ANTAKYA/ANKARA: Turkey has begun initial work to rebuild homes following this month’s devastating earthquakes, a government official said on Friday, as a UN Development Program (UNDP) estimated 1.5 million people have been left homeless.
More than 160,000 buildings containing 520,000 apartments collapsed or were severely damaged in the February 6 earthquakes that killed more than 43,500 people in Turkey and nearly 6,000 in neighbouring Syria.
Facing an election within months, President Tayyip Erdogan has pledged to rebuild homes within a year, although experts have said the authorities should put safety before speed. Some buildings that were meant to withstand tremors crumbled in the latest earthquakes.
“For several projects, tenders and contracts have been done.
The process is moving very fast,” the official said, speaking on condition of anonymity, adding there would be no compromise on safety.
The initial plan is to build 200,000 apartments and 70,000 village houses at a cost of at least $15 billion, he said. US bank JPMorgan had estimated rebuilding houses and infrastructure will cost $25 billion.
Erdogan’s government has endured a wave of criticism over both its response to the devastation and what many Turks say were years of non-enforcement of construction quality control.
The UNDP said it estimated that the destruction has left 1.5 million people homeless, with 500,000 new homes needed.
It said it had requested $113.5 million from the $1 billion in funds appealed for by the United Nations last week, adding that it would focus this money on clearing away mountains of rubble.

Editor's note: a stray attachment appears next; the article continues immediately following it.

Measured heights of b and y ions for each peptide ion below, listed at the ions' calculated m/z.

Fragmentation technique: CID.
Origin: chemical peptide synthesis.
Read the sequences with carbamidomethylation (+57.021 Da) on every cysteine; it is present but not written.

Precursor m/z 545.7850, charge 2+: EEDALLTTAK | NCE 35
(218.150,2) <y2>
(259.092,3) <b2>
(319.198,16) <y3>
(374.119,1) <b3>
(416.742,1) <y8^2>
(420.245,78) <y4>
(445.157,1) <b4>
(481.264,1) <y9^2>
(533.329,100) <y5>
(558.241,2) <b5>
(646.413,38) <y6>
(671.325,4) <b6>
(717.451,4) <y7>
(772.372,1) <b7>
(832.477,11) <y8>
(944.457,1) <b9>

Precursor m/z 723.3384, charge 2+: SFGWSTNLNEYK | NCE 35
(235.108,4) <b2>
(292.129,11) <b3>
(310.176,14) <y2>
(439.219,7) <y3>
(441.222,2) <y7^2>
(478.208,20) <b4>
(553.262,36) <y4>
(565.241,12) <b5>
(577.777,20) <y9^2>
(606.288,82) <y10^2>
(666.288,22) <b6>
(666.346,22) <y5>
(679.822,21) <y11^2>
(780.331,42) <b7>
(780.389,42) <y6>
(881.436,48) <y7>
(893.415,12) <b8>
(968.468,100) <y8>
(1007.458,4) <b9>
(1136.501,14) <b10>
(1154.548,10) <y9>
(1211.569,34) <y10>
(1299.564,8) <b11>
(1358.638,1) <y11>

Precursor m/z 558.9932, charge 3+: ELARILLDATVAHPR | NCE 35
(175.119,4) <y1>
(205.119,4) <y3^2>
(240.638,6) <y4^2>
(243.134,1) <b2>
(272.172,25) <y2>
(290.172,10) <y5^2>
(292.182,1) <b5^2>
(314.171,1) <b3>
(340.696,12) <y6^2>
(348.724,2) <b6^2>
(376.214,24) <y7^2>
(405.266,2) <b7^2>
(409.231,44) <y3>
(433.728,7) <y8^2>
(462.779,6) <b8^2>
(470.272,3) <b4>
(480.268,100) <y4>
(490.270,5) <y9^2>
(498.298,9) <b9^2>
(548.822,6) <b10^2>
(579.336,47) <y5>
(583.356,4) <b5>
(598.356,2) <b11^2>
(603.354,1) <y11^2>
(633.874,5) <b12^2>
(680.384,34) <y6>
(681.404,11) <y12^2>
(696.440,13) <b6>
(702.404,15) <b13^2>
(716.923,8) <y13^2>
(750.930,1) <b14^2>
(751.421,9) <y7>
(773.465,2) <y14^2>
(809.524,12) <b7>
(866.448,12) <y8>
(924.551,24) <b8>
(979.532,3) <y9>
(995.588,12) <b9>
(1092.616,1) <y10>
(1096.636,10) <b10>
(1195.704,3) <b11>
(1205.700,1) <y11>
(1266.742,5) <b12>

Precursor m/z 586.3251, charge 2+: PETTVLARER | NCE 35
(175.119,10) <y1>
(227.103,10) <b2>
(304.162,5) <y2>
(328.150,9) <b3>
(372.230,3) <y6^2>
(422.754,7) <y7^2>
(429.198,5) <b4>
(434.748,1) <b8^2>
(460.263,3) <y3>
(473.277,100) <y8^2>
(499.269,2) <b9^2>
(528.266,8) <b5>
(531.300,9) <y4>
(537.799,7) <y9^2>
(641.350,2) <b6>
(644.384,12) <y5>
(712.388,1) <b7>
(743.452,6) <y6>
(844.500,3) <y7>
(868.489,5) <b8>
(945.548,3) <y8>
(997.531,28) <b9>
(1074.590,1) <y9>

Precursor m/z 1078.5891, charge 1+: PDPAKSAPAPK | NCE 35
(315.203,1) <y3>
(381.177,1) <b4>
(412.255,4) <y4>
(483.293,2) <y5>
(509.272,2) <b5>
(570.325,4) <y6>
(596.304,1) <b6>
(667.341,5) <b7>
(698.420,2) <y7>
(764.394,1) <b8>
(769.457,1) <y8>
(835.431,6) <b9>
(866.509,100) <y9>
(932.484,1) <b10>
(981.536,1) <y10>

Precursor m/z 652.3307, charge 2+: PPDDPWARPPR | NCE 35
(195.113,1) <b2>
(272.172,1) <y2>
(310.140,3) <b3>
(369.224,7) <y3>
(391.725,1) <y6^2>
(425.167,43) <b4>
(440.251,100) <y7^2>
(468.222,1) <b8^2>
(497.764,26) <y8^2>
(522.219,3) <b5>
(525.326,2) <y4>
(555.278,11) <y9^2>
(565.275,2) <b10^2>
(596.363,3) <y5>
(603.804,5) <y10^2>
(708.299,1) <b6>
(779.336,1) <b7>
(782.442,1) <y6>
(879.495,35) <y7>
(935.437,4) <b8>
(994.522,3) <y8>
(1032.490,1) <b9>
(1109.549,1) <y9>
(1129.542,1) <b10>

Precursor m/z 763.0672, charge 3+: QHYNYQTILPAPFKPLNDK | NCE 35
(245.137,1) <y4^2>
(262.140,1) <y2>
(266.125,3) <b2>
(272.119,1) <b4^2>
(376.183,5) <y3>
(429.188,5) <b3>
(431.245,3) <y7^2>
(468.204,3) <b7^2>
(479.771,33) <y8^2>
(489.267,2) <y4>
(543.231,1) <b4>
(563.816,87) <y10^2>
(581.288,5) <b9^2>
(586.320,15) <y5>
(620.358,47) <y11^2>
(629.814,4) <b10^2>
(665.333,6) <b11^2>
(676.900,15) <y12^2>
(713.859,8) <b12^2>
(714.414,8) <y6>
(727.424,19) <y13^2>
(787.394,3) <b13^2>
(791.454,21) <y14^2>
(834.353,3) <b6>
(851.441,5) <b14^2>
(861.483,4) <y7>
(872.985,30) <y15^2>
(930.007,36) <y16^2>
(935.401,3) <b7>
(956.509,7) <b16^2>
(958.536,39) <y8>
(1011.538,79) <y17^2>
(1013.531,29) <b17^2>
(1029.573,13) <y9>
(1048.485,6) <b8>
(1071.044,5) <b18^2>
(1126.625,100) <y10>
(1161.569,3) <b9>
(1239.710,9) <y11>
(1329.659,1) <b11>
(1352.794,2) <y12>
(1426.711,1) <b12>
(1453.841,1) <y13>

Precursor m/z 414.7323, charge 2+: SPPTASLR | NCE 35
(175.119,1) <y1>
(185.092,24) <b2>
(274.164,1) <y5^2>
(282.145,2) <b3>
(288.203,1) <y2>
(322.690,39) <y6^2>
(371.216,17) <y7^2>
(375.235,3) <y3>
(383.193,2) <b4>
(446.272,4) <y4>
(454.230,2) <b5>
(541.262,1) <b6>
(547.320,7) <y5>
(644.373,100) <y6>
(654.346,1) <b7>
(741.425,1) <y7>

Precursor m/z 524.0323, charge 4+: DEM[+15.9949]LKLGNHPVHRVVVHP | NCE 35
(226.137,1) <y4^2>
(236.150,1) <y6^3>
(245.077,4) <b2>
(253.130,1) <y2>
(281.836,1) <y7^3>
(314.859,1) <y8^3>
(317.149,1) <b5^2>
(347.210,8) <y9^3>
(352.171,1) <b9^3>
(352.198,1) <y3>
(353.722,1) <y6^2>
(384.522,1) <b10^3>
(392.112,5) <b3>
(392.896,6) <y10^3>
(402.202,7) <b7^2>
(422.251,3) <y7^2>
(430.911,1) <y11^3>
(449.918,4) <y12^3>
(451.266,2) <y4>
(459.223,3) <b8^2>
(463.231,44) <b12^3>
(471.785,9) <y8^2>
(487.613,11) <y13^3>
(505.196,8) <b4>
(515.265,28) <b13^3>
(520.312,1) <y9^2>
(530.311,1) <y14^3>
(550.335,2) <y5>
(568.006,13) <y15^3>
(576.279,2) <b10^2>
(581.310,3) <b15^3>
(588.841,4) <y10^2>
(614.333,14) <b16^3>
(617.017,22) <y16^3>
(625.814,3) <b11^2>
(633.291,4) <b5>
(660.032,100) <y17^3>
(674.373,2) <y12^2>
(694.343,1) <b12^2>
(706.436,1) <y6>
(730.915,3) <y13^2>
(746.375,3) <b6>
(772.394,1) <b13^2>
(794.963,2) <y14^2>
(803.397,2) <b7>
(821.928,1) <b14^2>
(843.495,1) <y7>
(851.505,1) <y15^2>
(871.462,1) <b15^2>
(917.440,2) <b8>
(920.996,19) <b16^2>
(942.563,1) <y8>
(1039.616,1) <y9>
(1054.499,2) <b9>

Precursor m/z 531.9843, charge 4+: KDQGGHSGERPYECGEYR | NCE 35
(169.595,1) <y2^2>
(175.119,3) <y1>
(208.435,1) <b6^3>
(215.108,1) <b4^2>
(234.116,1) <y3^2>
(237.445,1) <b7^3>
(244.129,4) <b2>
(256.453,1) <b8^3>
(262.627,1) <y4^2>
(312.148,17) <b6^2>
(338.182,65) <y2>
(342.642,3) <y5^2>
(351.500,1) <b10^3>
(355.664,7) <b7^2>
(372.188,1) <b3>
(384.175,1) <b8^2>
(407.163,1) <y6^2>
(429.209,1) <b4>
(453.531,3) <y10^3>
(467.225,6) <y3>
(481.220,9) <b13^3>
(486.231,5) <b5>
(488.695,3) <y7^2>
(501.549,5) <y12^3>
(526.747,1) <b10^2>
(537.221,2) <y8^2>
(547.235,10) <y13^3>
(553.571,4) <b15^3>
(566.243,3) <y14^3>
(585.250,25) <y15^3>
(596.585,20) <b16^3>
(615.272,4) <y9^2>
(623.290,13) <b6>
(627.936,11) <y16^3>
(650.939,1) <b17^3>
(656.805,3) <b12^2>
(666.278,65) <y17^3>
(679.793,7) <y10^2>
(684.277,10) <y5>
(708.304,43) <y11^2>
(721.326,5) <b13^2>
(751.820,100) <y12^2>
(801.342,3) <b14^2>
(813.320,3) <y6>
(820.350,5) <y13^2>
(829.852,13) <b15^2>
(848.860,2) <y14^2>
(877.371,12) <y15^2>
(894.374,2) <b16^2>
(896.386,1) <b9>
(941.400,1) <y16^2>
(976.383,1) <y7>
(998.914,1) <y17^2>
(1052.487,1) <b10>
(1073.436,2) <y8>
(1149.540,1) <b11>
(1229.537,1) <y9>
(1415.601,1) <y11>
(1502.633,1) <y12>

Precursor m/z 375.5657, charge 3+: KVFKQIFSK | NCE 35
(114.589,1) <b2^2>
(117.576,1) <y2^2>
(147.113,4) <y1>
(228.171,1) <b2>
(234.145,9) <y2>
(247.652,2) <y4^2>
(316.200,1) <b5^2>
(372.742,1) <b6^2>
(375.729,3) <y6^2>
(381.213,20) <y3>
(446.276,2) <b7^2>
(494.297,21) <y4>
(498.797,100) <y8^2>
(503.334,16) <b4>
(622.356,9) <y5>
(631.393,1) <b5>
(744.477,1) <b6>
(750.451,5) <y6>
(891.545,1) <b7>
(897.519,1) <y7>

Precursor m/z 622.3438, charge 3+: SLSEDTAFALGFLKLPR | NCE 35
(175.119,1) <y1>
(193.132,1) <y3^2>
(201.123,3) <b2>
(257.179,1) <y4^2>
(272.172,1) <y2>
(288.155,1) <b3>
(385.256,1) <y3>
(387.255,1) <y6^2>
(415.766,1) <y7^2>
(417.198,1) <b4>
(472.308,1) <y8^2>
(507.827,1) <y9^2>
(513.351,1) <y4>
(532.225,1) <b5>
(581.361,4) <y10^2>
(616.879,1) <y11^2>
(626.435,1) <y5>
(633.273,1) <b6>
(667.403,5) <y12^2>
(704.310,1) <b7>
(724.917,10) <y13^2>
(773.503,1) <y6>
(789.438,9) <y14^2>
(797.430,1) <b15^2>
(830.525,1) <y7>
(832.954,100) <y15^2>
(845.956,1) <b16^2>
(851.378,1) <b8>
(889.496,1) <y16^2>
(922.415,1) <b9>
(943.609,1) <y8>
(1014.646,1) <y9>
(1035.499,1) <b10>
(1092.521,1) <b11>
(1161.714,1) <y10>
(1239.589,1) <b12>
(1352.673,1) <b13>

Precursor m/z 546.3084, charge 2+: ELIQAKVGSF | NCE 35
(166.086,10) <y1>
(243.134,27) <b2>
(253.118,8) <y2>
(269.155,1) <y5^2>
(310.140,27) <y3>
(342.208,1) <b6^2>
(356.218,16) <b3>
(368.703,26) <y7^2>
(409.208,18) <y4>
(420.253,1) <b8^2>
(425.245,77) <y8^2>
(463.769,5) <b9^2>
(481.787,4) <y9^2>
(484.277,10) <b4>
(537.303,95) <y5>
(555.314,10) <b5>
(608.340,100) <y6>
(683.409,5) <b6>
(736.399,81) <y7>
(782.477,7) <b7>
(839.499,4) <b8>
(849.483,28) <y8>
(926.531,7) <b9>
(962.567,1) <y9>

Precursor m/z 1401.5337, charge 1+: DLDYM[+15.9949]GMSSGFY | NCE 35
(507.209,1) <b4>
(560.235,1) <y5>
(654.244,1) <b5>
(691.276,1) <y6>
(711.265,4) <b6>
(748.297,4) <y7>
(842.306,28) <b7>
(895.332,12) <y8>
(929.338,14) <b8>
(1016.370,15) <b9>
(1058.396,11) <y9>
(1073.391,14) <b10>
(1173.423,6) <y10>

The UNDP estimates that the disaster had produced between 116 million and 210 million tons of rubble, compared with 13 million tons of rubble after the earthquake in northwest Turkey in 1999.
Turkey also issued new regulations under which companies and charities can build homes and workplaces to donate to the urbanisation ministry for people in need.
Many survivors have left the region of southern Turkey that was hit by the quake or have been settled in tents, container homes and other government-sponsored accommodation.
In Antakya, Saeed Sleiman Ertoglu, 56, loaded up what remained of his stock from his waterpipe shop that was not damaged.
“The glassware was very beautiful, more than usual, but then we had this (earthquake), and it all got ruined,” he said, after his home and shop survived the first tremors but not the later one. He estimated that just 5% of his merchandise survived.
“What can we do?,” he said. “This is an act of God, and God’s will always bears gifts.”